The instrument first appears in Egypt in the fourth millennium B.C. A slate drawing shows a hunter attracting his prey by means of a flute. Copious illustration in tomb-paintings and actual remains tell us that the later Egyptians were much interested in the flute, as they were in all musical instruments. They used a particularly long version (still end-blown, with no mouthpiece), so long that the players must in some cases have had difficulty in reaching the furthest finger-holes. A band of seven seated players is painted in one of the tombs of the Pyramids, all playing flutes of different lengths, and possibly accompanying a soloist, who alone stands. Apuleius mentions that similar flutes played a part in the mysteries of-Isis; even today the Arabs play a ney, which differs slightly from these early instruments.

Europe had both the end-blown flute and the transverse flute in the Middle Ages, the transverse flute deriving probably from Byzantium (to this day the flute is exceptionally popular in the Balkans). It is mentioned in a Greek treatise of A.D. 800 and depicted in miniatures of the tenth and eleventh centuries. By the thirteenth century it is commonly mentioned in French and German writings, but it was still a long while before the end-flute, transformed into the blockflote or recorder, with its special mouthpiece, took second place. Bach wrote for both recorder and side-flute, though there is evidence that he preferred the side-flute. Certainly it has a greater brilliance and fullness; in fact it is hard to see how the gentler recorder made itself heard in some of the works of that period.

Today the recorder is heard chiefly in the hands of specialists and revivalists (such as the Dolmetsch family) and in schools, where it performs a valuable service in giving children a simple sweet-toned instrument on which they can quickly learn to play tunes. The transverse flute occupies a position of importance in the orchestra : the normal complement is two, with the addition of the tiny piercing piccolo, and, much more rarely, the breathy and sensuous alto flute. It is easily the most nimble of the woodwind ensemble, owing to the ease of the tone production and the ingenious fingering mechanism introduced by Theobald Bohm (1793-1881). Despite their deceptive simplicity, its clear, cool tones are capable of as wide an expressive range as any wind instrument. Enobarbus's lovely description of Cleopatra seated in her barge implies that for Shakespeare the flute was associated with gentle, amorous sounds, and for Dryden the flute was soft and complaining; today it has also acquired a silvery brilliance and a breathless agility. It is still generally made of wood, though metal flutes are common. Some players compromise by having a metal head to the instrument and a wooden body. The wooden flute gives a deeper, more reedy tone; the metal instrument has a more brilliant, more incisive quality, as would be expected. Concertos have been written for the flute, (including two delightful ones by Mozart), and it was part of the social equipment of many a young gentleman of breeding in the last two centuries; but its best use nowadays is in the orchestra, as with all wind instruments. Here it has been respected and well treated by all composers, classical and modern.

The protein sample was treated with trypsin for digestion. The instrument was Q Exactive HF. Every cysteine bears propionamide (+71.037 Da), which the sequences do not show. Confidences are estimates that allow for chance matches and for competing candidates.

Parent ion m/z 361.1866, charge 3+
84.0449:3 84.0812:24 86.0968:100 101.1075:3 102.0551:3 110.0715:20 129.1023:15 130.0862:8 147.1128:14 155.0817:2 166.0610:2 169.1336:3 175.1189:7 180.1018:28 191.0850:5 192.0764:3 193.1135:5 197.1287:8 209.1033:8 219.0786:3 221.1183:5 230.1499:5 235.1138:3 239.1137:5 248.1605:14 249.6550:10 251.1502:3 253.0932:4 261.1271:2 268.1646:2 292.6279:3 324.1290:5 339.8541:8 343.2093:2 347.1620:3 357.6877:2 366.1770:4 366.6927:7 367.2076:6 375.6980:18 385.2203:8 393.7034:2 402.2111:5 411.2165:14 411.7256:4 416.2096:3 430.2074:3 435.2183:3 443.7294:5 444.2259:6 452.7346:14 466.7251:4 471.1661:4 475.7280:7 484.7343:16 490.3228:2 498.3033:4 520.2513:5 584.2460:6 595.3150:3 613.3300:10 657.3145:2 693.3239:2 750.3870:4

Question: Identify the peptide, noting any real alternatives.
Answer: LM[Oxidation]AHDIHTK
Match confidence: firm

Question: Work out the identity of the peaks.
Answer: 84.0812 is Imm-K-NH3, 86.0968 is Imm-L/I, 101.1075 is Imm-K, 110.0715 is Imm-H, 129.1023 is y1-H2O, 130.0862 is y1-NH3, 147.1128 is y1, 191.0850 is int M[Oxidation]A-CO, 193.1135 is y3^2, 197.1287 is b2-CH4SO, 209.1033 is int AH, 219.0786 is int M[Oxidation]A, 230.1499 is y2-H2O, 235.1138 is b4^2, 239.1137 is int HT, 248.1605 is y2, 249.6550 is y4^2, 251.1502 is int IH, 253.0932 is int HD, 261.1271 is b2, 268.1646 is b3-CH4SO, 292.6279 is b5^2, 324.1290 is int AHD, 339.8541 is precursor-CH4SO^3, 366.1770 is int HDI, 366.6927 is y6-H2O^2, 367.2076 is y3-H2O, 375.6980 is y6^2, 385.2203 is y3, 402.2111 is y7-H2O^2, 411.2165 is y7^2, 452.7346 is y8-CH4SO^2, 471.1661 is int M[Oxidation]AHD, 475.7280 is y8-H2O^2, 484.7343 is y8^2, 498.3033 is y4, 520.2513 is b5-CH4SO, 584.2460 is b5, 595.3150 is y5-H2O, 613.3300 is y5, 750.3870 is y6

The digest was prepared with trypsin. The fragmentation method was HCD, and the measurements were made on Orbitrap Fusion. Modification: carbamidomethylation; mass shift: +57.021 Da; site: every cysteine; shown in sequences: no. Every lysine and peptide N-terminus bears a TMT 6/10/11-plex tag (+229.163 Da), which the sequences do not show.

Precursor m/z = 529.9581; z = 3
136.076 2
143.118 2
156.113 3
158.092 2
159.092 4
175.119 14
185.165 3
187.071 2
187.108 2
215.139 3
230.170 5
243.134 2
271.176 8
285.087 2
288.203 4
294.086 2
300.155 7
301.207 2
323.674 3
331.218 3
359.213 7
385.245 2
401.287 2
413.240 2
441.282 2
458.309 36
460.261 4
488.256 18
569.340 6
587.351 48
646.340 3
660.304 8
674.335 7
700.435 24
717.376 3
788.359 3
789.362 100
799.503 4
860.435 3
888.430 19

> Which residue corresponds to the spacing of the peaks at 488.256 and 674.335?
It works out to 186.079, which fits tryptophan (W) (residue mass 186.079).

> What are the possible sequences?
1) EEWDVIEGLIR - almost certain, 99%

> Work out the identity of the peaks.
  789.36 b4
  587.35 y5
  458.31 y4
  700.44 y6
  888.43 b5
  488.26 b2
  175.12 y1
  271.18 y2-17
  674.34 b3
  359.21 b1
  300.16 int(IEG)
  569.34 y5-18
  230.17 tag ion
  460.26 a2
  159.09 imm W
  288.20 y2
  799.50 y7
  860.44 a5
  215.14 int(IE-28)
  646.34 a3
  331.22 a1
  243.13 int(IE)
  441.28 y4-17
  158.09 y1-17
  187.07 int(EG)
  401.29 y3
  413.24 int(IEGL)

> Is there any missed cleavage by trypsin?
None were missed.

The double flute has disappeared. It was popular with the Assyrians, and the Etruscans, the Greeks and Romans. Nile boatmen still play it, and stray English examples a century or so old can be found occasionally in second-hand shops.